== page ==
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Katsuyuki Wakabayashi

Current Position: Assistant Professor of Chemical Engineering, Bucknell University 
Advisor: Prof. R.A. Register 
Undergraduate Institution: University of Pennsylvania 

Ph.D. Thesis Research:

Recently, there has been something of a renaissance in the study of semicrystalline polymers, particularly polyolefins (such as polyethylene and polypropylene), as the advent of new polymerization chemistries and technologies remind us how incomplete our understanding of such material is. At the same time, interest in "microstructured" and "nanostructured" materials has exploded, with the promise that control of material structure at microscopic (and perhaps multiple) length scales will produce new or improved material properties. Polymers are perhaps the quintessential nanostructured material, as their macromolecular architecture (size on the order of 10 - 100nm) intrinsically makes them denizens of this length scale. Crystallization is one method by which polymers can self-assemble into a nanoscale structure (stacks of crystalline lamellae alternating with amorphous layers). Moreover, crystallizability is easily "built into" a macromolecule side-by-side with other features which induce self-assembly, allowing the rich structural diversity which comes from having multiple self-organizing mechanisms at work.

One such mechanism is ionic aggregation, arising from the association of metal salt groups covalently incorporated into a nonpolar chain. Because electrostatic interactions are strong relative to those normally encountered in polymers, even very small ionic aggregates (order 1 nm) are stable, yielding structures an order of magnitude smaller than crystallizaiton produces. Polymers containing a small amount of ionic comonomers are termed "ionomers"; the best-known (and commercially most important) ionomers are drived from ethylene-methacrylic acid copolymers, by neutralizing some or all of the methacrylic acid units with a metal cation (e.g., Na+ or Zn2+). Selected materials in this category are marketed by DuPont under the tradename Surlyn®. Because these materials have ethylene as the majority monomer, they still have "polyethylene-like" crystallinity, though there are important differences. The changes in key mechanical and optical properties upone ionomerization make Surlyn the material of choice for a variety of applications where nonionic polyethylene performs dismally. For example, the cut and abrasion resistances of Surlyn are essential to its use in golf ball covers, while its transparency is vital to its use as a packaging material and, in many cases, as a molding resin. These property differences, in turn, must arise from underlying structural (morphological) differences in Surlyn ionomers as compared with polyethylene; but this connection is not understood, so material development has proceeded by trial and error.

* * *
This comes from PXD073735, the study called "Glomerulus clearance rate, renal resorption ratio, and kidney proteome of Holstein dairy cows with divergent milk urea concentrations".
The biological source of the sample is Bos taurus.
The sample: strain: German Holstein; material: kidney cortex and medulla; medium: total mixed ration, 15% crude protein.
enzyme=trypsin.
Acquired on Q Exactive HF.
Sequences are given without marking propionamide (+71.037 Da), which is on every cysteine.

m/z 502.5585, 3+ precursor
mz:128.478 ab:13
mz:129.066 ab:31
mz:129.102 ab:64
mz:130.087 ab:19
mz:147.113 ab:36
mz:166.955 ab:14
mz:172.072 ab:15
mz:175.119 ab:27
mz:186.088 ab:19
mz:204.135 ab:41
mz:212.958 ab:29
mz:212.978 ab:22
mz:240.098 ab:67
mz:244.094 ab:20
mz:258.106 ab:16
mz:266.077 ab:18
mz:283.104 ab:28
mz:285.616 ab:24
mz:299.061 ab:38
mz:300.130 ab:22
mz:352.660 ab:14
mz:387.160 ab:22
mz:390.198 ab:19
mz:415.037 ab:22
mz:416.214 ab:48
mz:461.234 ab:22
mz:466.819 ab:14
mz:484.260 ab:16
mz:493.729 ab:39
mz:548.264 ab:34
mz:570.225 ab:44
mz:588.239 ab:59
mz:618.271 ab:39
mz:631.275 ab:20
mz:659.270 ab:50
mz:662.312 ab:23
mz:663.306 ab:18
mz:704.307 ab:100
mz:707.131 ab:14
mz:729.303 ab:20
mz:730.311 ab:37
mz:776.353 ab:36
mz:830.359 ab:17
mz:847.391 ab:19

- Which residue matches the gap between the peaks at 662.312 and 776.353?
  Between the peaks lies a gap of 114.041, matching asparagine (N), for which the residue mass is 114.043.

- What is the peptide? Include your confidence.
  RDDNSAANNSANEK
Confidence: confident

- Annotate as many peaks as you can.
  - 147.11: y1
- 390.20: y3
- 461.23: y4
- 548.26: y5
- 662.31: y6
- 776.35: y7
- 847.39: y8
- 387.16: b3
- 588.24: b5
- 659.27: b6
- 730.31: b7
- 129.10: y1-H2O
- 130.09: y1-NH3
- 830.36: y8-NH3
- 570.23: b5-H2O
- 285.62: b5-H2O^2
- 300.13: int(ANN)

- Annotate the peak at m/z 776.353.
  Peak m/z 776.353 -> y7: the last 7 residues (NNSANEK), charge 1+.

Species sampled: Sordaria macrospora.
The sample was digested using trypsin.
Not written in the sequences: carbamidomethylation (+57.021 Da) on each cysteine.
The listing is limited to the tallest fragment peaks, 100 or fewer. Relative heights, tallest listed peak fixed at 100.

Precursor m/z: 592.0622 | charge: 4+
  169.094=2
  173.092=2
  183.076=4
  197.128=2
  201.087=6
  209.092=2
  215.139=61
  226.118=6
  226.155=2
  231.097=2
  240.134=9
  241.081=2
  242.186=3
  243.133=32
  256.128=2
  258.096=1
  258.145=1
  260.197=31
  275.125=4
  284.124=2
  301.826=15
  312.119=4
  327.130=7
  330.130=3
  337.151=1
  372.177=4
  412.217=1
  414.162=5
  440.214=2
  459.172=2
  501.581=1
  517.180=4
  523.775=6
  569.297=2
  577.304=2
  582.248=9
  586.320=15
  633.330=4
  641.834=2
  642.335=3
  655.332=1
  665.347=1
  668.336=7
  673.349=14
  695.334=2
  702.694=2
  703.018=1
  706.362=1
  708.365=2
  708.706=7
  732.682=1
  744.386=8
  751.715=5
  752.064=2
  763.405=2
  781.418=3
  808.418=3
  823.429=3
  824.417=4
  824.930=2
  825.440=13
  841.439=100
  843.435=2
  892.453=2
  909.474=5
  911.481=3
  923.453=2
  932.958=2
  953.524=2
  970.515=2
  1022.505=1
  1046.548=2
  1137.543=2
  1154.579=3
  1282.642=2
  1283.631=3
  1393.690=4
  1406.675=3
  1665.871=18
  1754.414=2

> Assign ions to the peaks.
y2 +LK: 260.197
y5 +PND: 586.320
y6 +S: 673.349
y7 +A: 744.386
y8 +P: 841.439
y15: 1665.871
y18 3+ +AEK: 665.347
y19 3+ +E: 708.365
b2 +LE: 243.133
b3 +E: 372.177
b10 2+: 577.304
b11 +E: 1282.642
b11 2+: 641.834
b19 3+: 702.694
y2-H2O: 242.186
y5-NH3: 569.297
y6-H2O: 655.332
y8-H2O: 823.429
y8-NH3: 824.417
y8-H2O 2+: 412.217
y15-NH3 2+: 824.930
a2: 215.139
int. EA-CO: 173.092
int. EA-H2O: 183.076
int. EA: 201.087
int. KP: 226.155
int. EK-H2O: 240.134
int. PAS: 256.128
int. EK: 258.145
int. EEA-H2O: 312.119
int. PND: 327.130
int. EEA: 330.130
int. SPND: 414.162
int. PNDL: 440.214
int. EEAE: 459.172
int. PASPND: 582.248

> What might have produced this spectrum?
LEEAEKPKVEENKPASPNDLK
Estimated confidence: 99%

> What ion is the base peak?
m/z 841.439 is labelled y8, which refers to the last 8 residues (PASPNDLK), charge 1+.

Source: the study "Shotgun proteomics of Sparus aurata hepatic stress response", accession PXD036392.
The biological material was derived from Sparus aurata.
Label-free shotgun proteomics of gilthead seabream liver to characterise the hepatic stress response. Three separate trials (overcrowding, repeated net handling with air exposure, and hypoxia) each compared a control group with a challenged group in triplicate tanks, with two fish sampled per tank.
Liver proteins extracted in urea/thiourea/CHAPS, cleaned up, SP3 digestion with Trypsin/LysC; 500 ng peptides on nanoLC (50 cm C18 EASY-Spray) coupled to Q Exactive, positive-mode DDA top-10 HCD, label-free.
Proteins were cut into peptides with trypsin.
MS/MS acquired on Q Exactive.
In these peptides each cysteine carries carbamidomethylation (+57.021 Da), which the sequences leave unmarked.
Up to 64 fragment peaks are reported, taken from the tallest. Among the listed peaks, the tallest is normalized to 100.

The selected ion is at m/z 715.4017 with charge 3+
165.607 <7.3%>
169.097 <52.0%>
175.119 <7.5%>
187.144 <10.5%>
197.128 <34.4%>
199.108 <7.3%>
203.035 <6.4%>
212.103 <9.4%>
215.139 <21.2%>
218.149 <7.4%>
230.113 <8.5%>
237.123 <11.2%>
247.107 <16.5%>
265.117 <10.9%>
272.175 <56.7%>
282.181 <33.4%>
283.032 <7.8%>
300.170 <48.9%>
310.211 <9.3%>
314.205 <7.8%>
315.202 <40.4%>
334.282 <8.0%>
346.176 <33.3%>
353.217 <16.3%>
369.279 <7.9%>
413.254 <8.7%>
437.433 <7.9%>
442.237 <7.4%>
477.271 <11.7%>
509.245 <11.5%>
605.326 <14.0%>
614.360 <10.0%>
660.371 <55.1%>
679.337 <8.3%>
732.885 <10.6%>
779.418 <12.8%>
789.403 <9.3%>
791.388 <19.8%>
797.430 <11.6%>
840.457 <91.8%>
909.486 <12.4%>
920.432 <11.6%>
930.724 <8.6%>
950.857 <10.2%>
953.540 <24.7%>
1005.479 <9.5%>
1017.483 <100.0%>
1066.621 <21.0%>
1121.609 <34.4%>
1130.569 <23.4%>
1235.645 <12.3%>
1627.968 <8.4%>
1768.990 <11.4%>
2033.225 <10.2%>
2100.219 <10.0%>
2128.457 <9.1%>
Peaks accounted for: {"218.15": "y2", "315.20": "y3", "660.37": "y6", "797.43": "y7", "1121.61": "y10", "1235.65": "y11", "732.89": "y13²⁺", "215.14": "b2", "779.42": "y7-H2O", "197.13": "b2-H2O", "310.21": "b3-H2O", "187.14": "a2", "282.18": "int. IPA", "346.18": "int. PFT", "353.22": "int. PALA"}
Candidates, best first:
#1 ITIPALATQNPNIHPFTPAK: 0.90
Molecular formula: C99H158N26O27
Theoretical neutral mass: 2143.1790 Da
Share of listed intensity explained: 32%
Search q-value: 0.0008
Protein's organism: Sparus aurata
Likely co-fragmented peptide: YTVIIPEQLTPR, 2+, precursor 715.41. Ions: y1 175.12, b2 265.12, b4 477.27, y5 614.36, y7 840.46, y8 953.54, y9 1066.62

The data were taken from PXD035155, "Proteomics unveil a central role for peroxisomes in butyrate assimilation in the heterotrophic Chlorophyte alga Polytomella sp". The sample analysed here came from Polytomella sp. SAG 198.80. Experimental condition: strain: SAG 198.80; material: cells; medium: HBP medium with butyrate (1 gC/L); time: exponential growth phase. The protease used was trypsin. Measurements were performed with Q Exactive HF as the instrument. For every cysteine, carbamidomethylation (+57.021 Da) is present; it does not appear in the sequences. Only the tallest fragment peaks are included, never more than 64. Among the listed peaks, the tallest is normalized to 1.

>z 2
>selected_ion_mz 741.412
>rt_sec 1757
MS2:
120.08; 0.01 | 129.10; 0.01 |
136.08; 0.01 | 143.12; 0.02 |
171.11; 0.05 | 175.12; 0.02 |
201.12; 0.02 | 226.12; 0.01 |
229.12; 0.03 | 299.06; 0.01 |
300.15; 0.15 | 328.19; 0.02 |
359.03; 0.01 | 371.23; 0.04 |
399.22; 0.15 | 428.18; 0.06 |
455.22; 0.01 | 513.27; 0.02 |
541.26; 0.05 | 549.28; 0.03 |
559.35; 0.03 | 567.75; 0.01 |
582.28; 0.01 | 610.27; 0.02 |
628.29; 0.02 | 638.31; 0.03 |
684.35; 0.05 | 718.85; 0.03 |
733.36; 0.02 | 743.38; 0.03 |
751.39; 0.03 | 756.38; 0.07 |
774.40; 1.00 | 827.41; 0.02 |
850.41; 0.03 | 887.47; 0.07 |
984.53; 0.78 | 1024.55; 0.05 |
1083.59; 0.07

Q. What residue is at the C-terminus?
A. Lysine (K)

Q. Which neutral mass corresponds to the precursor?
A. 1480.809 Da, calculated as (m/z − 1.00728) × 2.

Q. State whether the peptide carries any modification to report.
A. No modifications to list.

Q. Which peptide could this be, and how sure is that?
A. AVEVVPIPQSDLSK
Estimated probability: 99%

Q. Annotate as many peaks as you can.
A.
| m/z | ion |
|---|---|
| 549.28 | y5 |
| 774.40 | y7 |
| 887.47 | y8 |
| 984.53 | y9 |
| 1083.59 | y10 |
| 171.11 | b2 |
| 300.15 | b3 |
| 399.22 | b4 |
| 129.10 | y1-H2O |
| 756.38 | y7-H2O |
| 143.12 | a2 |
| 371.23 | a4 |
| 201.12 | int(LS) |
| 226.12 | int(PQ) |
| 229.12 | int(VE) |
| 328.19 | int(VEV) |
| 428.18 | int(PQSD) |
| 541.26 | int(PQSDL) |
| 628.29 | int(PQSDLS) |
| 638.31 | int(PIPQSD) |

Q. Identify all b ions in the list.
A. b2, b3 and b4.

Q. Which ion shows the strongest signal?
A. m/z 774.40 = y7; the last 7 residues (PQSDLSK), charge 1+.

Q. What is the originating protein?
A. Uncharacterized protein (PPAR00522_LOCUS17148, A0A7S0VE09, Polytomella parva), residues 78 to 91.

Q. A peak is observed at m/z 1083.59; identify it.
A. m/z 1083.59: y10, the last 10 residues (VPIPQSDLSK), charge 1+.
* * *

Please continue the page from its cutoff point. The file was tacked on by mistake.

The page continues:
The current project is a comprehensive study of the structure-processing-property relationships in Surlyn-type ionomers: to understand how different material and processing variables affect material structure, and how the sturcture in turn influences key material properties. With this understanding, it should be possible to design a material optimized for performance in a particular area, and to identify those material parameters which chould be further manipulated to yield property values outside the current spectrum. Some of the material processing variables likely to be important are:

  • cation type (e.g., Na, Zn, Mg ... and mixed cations) and level
  • content of acid comonomer
  • branch content (controls crystallinity and melting temperature)
  • specimen thermal history (quenched, annealed, slow-cooled)
  • presence of additives/plasticizers (e.g., stearate salts, surfactants which resemble "ionomer oligomers")

For example, it is known that the solid-state properties of ionomers made from the same ethylene-methacrylic acid copolymer depend on the cation type, and that in some cases synergy can be achieved by using a mixture of two different cations. En route to developing such a structure-processing-property understanding in these systems, this project would employ a range of experimental techniques broadly useful in studying the physics of polymeric materials. The polyethylene-like crystallinity which Surlyn-type ionomers exhibit is certainly a key factor in dictating their properties. Therefore, structural measurements which probe the crystallites are essential: wide- and small-angle x-ray scattering (WAXS and SAXS) are most appropriate here. Thermal analysis, particularly the new technique of dynamic differential scanning calorimetry, is also potentially quite powerful in probing the various crystal populations. The presence or absence of crystal superstructures ("spherulites"), which influence optical clarity, can be discerned using small-angle light scattering (SALS), which we can conduct in-real time on heating or cooling with a CCD camera. These structural measurements will then be used as the basis for interpreting differences in mechanical response.